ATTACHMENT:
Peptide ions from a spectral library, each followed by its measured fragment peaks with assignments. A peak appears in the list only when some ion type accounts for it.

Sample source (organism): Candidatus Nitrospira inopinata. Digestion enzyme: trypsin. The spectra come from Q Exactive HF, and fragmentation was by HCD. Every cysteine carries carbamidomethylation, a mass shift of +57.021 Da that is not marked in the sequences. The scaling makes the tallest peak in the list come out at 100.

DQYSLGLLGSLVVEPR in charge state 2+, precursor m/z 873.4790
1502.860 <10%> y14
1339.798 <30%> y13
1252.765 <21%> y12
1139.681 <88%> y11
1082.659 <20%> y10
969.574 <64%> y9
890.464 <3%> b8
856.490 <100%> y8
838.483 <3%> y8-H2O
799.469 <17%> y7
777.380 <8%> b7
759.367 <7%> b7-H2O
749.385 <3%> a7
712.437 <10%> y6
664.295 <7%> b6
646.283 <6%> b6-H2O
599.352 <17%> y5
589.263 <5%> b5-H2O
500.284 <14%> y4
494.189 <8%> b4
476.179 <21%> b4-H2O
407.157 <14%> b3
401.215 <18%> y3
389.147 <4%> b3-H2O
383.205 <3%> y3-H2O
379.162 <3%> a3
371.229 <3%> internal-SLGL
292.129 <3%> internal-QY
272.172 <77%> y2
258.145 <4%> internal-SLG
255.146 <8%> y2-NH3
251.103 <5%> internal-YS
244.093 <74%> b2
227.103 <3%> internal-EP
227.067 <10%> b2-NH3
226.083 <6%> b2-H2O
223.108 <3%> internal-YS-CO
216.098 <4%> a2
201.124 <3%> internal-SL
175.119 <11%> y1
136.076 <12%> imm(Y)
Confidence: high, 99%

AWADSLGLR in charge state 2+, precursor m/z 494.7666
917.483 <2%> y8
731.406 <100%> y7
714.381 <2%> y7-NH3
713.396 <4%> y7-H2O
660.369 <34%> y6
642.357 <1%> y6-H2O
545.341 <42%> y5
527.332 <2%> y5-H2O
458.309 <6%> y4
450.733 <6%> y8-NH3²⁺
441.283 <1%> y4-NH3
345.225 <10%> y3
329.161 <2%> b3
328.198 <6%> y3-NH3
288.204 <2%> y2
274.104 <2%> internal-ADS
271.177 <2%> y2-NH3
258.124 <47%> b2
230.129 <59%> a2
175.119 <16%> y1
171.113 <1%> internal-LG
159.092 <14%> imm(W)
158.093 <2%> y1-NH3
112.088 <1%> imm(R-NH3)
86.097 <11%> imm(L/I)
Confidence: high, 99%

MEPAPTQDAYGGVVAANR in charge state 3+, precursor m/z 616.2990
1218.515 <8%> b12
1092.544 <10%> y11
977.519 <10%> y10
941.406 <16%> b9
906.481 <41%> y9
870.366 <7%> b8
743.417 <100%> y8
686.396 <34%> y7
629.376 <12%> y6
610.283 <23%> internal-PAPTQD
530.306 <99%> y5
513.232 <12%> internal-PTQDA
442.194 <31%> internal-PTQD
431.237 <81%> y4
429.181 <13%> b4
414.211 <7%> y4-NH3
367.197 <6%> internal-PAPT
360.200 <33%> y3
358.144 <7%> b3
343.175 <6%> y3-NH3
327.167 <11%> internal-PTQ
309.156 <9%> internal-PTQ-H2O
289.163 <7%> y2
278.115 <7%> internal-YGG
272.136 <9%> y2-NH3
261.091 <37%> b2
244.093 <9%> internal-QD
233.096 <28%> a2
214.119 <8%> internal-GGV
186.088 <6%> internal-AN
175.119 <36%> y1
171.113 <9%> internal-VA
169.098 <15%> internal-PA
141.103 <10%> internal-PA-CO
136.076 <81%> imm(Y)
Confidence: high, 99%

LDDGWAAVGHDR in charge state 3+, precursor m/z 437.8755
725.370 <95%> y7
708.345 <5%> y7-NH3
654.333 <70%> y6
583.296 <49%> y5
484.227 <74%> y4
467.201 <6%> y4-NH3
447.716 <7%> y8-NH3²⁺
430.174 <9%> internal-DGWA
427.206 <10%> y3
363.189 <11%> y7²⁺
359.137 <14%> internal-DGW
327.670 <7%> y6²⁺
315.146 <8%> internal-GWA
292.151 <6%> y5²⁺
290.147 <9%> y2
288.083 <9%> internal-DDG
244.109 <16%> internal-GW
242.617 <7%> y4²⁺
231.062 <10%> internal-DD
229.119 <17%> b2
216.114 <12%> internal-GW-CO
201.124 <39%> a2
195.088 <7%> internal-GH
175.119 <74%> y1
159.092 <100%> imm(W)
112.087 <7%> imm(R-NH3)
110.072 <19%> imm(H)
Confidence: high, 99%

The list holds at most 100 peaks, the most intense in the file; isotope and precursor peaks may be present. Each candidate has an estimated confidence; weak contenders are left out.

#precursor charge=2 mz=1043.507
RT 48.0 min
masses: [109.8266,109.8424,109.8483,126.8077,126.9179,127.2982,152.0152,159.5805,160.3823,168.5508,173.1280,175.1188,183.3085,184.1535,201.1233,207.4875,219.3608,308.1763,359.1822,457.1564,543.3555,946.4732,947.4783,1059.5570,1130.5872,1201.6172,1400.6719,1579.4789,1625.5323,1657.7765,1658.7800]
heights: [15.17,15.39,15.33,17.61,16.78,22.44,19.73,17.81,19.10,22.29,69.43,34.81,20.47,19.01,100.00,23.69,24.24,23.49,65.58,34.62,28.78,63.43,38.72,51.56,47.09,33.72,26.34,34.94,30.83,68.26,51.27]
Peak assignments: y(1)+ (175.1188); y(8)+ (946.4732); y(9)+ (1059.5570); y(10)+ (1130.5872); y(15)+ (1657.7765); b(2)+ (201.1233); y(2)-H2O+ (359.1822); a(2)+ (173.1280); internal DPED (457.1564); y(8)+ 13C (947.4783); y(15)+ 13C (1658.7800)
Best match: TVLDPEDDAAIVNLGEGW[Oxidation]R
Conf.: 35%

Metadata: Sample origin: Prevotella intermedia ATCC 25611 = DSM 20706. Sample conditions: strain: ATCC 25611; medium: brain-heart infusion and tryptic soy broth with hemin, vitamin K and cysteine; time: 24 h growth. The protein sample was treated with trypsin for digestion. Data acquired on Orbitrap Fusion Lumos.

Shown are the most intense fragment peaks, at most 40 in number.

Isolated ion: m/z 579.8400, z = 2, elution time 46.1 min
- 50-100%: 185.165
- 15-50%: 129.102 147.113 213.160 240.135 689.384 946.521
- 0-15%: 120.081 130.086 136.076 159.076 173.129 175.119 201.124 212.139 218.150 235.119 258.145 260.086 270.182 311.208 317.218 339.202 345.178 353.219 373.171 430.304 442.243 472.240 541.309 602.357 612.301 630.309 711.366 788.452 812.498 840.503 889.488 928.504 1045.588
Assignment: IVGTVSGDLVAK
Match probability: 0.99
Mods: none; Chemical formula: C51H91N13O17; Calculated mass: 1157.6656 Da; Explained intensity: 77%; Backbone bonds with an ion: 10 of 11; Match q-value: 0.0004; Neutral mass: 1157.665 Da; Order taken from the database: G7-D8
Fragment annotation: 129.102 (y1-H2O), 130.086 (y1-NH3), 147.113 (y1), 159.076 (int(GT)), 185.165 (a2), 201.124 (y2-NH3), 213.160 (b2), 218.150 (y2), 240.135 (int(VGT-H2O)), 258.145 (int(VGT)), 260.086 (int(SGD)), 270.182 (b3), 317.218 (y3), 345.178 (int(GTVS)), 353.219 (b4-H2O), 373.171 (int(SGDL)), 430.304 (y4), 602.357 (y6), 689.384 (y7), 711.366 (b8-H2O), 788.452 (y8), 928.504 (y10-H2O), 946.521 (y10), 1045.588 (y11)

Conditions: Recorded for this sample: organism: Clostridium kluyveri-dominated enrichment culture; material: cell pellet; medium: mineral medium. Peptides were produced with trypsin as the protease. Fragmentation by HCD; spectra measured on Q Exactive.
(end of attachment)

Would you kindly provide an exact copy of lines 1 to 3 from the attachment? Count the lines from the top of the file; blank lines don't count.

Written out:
Peptide ions from a spectral library, each followed by its measured fragment peaks with assignments. A peak appears in the list only when some ion type accounts for it.

Sample source (organism): Candidatus Nitrospira inopinata. Digestion enzyme: trypsin. The spectra come from Q Exactive HF, and fragmentation was by HCD. Every cysteine carries carbamidomethylation, a mass shift of +57.021 Da that is not marked in the sequences. The scaling makes the tallest peak in the list come out at 100.

DQYSLGLLGSLVVEPR in charge state 2+, precursor m/z 873.4790